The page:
Á Propos De...
02. Les Copains D'Abord (4:15)
03. Tu Te Laisses Aller (4:46)
04. Il Est Cinq Heures, Paris S'Éveille (3:49)
05. A Jeun (3:41)
06. Le Rouge Et Le Noir (4:48)
07. Le Bal Des Laze (10:54)
-Christian Decamps / vocals, keyboards
- Francis Decamps / keyboards, vocals
- Serge Cuenot / guitar
- Jean-Claude Potin / drums, percussion
- Laurent Sigrist / bass
They already had covered "Le Grand Jacques" (one of our national hero in Belgium) with "Ces Gens Là" in their second album "Le Cimetière Des Arlequins". This version of "Le Moribond" is AWFUL. Disco / pop. What a treatment for this great song (covered as well by Leo Sayer in English, but I do not remember its English title).
Next one is on par : absolutely disgusting. It is of course difficult for people outside the French speaking territories to know Georges Brassens : a great French poet / songwriter. A great friend of Jacques BTW. This version is HORRIBLE.
Don't worry, "Tu Te Laisses Aller", from Charles Aznavour has the same disco beat : it is hard to believe. The grand Ange of not so long ago, would have brought a vibrant homage to these giants of another genre of course, but still a good source of inspiration. But you need to be inspired then.
Which was definitely not the case of Ange for this awful album which goes on with one great song from the anti-conformist Jacques Dutronc. "Il Est Cinq Heures Paris S' Eveille" is DREADFUL.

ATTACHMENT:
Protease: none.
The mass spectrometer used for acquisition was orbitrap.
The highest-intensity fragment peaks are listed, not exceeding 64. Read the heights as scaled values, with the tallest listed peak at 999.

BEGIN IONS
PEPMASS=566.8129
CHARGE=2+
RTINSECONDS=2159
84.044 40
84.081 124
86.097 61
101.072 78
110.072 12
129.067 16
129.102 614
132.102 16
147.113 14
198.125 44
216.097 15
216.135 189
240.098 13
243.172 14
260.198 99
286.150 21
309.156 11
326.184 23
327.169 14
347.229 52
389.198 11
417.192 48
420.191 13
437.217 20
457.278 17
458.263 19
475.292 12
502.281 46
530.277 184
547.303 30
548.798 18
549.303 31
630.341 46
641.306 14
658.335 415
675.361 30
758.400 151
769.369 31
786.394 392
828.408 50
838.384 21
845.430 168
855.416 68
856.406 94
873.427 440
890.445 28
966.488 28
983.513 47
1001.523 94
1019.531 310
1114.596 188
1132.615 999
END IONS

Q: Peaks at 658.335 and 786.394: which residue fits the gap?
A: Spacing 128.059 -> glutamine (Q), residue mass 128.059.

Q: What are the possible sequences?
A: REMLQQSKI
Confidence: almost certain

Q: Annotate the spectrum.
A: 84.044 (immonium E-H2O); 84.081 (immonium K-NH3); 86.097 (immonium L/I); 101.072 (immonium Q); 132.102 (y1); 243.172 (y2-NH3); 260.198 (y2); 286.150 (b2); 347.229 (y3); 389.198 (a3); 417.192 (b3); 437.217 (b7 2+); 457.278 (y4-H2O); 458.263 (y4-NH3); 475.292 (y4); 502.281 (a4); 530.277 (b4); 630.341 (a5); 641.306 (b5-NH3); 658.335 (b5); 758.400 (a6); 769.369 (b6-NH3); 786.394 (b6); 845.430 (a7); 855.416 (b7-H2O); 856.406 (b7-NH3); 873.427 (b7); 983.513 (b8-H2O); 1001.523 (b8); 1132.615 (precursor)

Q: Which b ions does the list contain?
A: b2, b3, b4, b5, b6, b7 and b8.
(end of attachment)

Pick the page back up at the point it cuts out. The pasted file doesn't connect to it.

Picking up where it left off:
How is this possible ! Even if it were a joke it would be hard to believe. Ange doing this S H I T! Sorry there is absolutely no other words to describe this, and you know that I quite have praised this French band.
"A Jeun" is another Brel song. Less known but with great lyrics (as most of the time). The jazz-rock mood for this one and the theatrical vocals are not too bad. The lyrics talking about a drunken guy are well performed by Christian. It was about time !
"Le Rouge Et Le Noir" from Claude Nougaro (a French jazz singer from the old generation, dead by now) is not too bad either but I can not compare with the original since Nougaro has never been a fave of mine.
To close the album, we'll get the long "Le Bal Des Laze" from Michel Ponareff. He was extremely popular during the mid-late sixties - early seventies and was quite a controvertial character. He migrates in L.A. for a very long period of (almost) silence. He is now performing a very successful come-back in Paris as well as in Brussels these days (April-June 2007).
At least the long intro (four minutes) with the nice keys are reminiscent of the good old Ange. Good guitar work as well. This is finally a very good interpretation. Hopefully because with the first four songs, Ange produced really a pityful masquerade. This number really saves this record.